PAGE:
Baltimore travel: Hip revamp is a work of art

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Inner Harbor, BaltimoreInner Harbor is the centrepiece of downtown Baltimore (Image: Getty Images)

TV viewers may remember its gritty depiction in gripping Noughties crime drama The Wire but, a decade on, Maryland's largest city has undergone a surprising transformation. Traditional blue collar neighbourhoods are now hipster epicentres, with vintage clothes shops, retro diners and quirky art galleries. Historic mansions and industrial buildings have been turned into boutique hotels, there's a shiny waterfront area - and a packed calendar of festivals. Throw in a healthy dollop of kitsch and eccentricity and it has all the qualities loved by trendy weekend breakers keen to "experience" a destination by embracing its history, culture and spirit.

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To get an immediate sense of the surroundings, we checked in to Hotel Revival, a historic building that housed Baltimore Museum of Art's inaugural exhibition in 1923. True to its roots, the walls now act as gallery space for local artists, plus there's a buzzing rooftop restaurant.

My room - a cosy double with beautiful curved furniture, a low coffee table and soft lighting - had views over Washington Monument, a famous landmark in the Mount Vernon district. Tourists can climb the 227 marble steps that spiral to the top for a breezy view of the surrounding neighbourhoods.

If you fancy a true taste of the city before hitting the sights, check out Miss Shirley's Café, a Baltimore institution with branches at Roland Park and the Inner Harbour. Named after Miss Shirley McDowell, who for more than 30 years educated a generation of food professionals, the dishes here are created with pure sass.

Start like you mean business with "mornin' cocktail" (try a That's My Jam! Crush with vodka and strawberry lemonade) then move on to one of the house favourites such as chicken 'n' cheddar green onion waffles.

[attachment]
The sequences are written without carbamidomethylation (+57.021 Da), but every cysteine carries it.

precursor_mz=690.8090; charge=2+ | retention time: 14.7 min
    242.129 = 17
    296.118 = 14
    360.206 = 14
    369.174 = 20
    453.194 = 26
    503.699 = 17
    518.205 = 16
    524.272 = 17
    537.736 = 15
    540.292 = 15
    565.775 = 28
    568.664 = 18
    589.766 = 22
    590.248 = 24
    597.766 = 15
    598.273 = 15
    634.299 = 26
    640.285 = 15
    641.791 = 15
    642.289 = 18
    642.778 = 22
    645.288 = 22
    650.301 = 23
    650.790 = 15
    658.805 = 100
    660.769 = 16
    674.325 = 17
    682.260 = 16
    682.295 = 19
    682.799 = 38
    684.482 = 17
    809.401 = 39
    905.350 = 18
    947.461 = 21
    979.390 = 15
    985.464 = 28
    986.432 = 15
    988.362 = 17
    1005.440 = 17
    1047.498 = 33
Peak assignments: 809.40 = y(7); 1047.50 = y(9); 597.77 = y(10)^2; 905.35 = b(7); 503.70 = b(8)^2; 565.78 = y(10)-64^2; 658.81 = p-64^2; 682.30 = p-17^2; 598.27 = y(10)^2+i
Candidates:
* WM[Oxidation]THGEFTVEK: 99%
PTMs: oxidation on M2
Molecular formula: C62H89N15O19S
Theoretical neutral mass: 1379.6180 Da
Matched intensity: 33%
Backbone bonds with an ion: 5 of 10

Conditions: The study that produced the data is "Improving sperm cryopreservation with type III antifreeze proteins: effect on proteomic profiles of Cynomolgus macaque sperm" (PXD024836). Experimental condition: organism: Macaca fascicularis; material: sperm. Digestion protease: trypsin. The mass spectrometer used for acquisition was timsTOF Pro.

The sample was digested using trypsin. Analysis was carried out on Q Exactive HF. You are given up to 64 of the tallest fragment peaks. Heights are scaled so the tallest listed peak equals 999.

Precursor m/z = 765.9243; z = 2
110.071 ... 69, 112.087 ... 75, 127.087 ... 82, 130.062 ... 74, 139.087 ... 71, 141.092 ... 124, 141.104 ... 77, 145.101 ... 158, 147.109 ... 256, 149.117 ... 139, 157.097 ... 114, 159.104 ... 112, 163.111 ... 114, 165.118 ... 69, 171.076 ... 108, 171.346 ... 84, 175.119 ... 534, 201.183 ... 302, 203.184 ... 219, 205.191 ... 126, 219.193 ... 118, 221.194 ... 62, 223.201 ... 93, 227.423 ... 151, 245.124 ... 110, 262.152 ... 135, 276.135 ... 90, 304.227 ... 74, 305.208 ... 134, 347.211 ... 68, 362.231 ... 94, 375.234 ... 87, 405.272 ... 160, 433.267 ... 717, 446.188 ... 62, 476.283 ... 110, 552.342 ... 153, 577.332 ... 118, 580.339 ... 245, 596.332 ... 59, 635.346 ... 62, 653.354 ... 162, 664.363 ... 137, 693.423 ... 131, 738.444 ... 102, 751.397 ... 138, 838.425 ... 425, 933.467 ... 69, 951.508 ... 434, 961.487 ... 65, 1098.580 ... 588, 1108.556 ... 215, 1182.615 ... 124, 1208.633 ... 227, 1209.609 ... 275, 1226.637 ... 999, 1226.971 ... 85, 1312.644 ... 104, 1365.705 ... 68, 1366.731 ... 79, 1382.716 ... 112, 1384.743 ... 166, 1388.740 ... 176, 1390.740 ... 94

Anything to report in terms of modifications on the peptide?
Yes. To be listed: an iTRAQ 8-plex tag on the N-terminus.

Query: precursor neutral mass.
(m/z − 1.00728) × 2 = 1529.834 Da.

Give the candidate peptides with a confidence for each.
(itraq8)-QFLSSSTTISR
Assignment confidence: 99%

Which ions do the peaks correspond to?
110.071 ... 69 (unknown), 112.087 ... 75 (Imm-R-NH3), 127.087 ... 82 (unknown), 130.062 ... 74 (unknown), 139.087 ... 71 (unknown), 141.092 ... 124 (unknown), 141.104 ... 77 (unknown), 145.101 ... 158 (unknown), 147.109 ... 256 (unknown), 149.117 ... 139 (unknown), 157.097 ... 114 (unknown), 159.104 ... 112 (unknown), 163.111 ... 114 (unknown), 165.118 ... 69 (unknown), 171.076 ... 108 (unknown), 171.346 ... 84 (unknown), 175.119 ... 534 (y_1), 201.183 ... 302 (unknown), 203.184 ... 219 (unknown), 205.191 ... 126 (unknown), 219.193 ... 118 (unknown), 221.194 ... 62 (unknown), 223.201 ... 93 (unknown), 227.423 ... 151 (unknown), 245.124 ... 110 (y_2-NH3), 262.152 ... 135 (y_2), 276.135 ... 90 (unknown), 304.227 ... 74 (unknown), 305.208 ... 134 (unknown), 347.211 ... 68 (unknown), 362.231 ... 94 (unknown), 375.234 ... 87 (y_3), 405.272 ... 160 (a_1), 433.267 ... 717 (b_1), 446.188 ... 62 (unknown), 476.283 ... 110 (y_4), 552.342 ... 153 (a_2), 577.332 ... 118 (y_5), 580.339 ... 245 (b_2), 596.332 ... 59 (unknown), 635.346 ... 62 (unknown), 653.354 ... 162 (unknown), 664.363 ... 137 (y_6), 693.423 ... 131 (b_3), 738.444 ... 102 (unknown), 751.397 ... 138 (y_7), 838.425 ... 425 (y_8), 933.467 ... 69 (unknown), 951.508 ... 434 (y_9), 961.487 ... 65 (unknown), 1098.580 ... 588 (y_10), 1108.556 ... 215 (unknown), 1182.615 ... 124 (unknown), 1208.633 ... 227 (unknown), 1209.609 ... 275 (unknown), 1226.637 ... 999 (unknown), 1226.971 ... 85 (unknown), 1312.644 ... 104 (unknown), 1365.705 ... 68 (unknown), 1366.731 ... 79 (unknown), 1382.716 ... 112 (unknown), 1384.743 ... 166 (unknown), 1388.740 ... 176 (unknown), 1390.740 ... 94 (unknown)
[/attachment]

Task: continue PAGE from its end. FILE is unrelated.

Of Baltimore's many museums and art galleries, one of the best is the American Visionary Art Museum, or AVAM (avam.org).

Back in 1814, US soldiers at Fort McHenry raised a huge American flag to celebrate a crucial victory over British forces during theWar of 1812. It was this sight that inspired Francis Scott Key to write Star Spangled Banner, which eventually became the US national anthem.

American Visionary Art MuseumAmerican Visionary Art Museum (Image: NC)

Mount Vernon and Washington MonumentMount Vernon and Washington Monument (Image: NC)

It's fitting that the lyric "O Say Can You See" is in big colourful letters on the wall of the museum.

The work itself here, crammed into every nook of the space, really grabs the imagination with pieces by intuitive artists, usually without formal training, each with a compelling story.

In sharp contrast is the airy Baltimore Museum of Art (artbma.org) which hosts an impressive 95,000 modern and contemporary works, as well as paintings by Cézanne, Gauguin,Van Gogh and the world's largest collection of Matisse masterpieces. There is also The Walters Art Museum in Mount Vernon which displays centuries of art as well as world-class touring exhibitions (thewalters.org).

Getting around Baltimore is all part of the fun if you travel by water taxi. We jumped aboard for a trip across the harbour before stopping for a beautiful seafood lunch at Loch Bar, a classic Maryland oyster house in the Four Seasons hotel.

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